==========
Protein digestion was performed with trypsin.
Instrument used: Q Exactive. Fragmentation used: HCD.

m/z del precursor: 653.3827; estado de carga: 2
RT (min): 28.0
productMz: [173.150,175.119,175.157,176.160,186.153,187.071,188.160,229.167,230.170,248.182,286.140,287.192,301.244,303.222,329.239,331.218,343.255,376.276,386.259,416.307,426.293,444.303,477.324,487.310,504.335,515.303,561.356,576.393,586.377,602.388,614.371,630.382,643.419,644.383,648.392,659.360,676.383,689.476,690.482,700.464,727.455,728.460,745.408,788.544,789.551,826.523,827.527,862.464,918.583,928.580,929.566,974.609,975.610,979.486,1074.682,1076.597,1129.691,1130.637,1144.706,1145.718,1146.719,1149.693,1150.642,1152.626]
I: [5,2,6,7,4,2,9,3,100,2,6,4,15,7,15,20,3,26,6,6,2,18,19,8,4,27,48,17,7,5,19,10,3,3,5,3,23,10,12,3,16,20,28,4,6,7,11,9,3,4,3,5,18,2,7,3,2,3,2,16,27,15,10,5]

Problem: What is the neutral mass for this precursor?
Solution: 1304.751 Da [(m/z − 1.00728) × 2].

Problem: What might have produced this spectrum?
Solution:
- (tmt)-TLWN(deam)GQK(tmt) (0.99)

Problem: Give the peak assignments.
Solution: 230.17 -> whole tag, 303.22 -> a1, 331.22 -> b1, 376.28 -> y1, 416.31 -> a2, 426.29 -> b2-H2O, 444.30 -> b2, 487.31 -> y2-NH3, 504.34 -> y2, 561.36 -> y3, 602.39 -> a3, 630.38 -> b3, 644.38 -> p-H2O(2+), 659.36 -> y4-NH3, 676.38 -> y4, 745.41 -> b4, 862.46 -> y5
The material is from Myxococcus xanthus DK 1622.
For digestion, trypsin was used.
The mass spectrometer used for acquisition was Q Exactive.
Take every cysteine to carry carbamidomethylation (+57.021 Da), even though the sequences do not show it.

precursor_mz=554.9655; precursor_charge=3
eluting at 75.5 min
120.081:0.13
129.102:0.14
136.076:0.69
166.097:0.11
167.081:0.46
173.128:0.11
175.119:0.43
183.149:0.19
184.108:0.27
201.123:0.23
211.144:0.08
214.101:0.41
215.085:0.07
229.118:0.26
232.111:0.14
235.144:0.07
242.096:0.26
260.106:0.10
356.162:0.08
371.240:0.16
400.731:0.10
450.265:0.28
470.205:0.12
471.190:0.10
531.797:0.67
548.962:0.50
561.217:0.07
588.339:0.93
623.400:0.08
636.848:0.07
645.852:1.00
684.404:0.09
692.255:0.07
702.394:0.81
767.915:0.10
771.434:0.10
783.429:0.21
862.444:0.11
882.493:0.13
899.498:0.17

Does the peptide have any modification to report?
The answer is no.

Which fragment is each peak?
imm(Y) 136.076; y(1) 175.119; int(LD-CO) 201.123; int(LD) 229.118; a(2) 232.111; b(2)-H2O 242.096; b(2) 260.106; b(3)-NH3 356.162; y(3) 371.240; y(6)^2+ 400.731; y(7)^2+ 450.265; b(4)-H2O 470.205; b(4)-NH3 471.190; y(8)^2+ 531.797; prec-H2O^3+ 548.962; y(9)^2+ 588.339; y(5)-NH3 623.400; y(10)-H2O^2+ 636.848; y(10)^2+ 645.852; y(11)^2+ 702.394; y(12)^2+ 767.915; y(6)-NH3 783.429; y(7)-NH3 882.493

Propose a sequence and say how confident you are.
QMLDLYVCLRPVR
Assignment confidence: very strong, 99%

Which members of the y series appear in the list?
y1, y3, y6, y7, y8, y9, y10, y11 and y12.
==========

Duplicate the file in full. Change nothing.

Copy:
Protein digestion was performed with trypsin.
Instrument used: Q Exactive. Fragmentation used: HCD.

m/z del precursor: 653.3827; estado de carga: 2
RT (min): 28.0
productMz: [173.150,175.119,175.157,176.160,186.153,187.071,188.160,229.167,230.170,248.182,286.140,287.192,301.244,303.222,329.239,331.218,343.255,376.276,386.259,416.307,426.293,444.303,477.324,487.310,504.335,515.303,561.356,576.393,586.377,602.388,614.371,630.382,643.419,644.383,648.392,659.360,676.383,689.476,690.482,700.464,727.455,728.460,745.408,788.544,789.551,826.523,827.527,862.464,918.583,928.580,929.566,974.609,975.610,979.486,1074.682,1076.597,1129.691,1130.637,1144.706,1145.718,1146.719,1149.693,1150.642,1152.626]
I: [5,2,6,7,4,2,9,3,100,2,6,4,15,7,15,20,3,26,6,6,2,18,19,8,4,27,48,17,7,5,19,10,3,3,5,3,23,10,12,3,16,20,28,4,6,7,11,9,3,4,3,5,18,2,7,3,2,3,2,16,27,15,10,5]

Problem: What is the neutral mass for this precursor?
Solution: 1304.751 Da [(m/z − 1.00728) × 2].

Problem: What might have produced this spectrum?
Solution:
- (tmt)-TLWN(deam)GQK(tmt) (0.99)

Problem: Give the peak assignments.
Solution: 230.17 -> whole tag, 303.22 -> a1, 331.22 -> b1, 376.28 -> y1, 416.31 -> a2, 426.29 -> b2-H2O, 444.30 -> b2, 487.31 -> y2-NH3, 504.34 -> y2, 561.36 -> y3, 602.39 -> a3, 630.38 -> b3, 644.38 -> p-H2O(2+), 659.36 -> y4-NH3, 676.38 -> y4, 745.41 -> b4, 862.46 -> y5
The material is from Myxococcus xanthus DK 1622.
For digestion, trypsin was used.
The mass spectrometer used for acquisition was Q Exactive.
Take every cysteine to carry carbamidomethylation (+57.021 Da), even though the sequences do not show it.

precursor_mz=554.9655; precursor_charge=3
eluting at 75.5 min
120.081:0.13
129.102:0.14
136.076:0.69
166.097:0.11
167.081:0.46
173.128:0.11
175.119:0.43
183.149:0.19
184.108:0.27
201.123:0.23
211.144:0.08
214.101:0.41
215.085:0.07
229.118:0.26
232.111:0.14
235.144:0.07
242.096:0.26
260.106:0.10
356.162:0.08
371.240:0.16
400.731:0.10
450.265:0.28
470.205:0.12
471.190:0.10
531.797:0.67
548.962:0.50
561.217:0.07
588.339:0.93
623.400:0.08
636.848:0.07
645.852:1.00
684.404:0.09
692.255:0.07
702.394:0.81
767.915:0.10
771.434:0.10
783.429:0.21
862.444:0.11
882.493:0.13
899.498:0.17

Does the peptide have any modification to report?
The answer is no.

Which fragment is each peak?
imm(Y) 136.076; y(1) 175.119; int(LD-CO) 201.123; int(LD) 229.118; a(2) 232.111; b(2)-H2O 242.096; b(2) 260.106; b(3)-NH3 356.162; y(3) 371.240; y(6)^2+ 400.731; y(7)^2+ 450.265; b(4)-H2O 470.205; b(4)-NH3 471.190; y(8)^2+ 531.797; prec-H2O^3+ 548.962; y(9)^2+ 588.339; y(5)-NH3 623.400; y(10)-H2O^2+ 636.848; y(10)^2+ 645.852; y(11)^2+ 702.394; y(12)^2+ 767.915; y(6)-NH3 783.429; y(7)-NH3 882.493

Propose a sequence and say how confident you are.
QMLDLYVCLRPVR
Assignment confidence: very strong, 99%

Which members of the y series appear in the list?
y1, y3, y6, y7, y8, y9, y10, y11 and y12.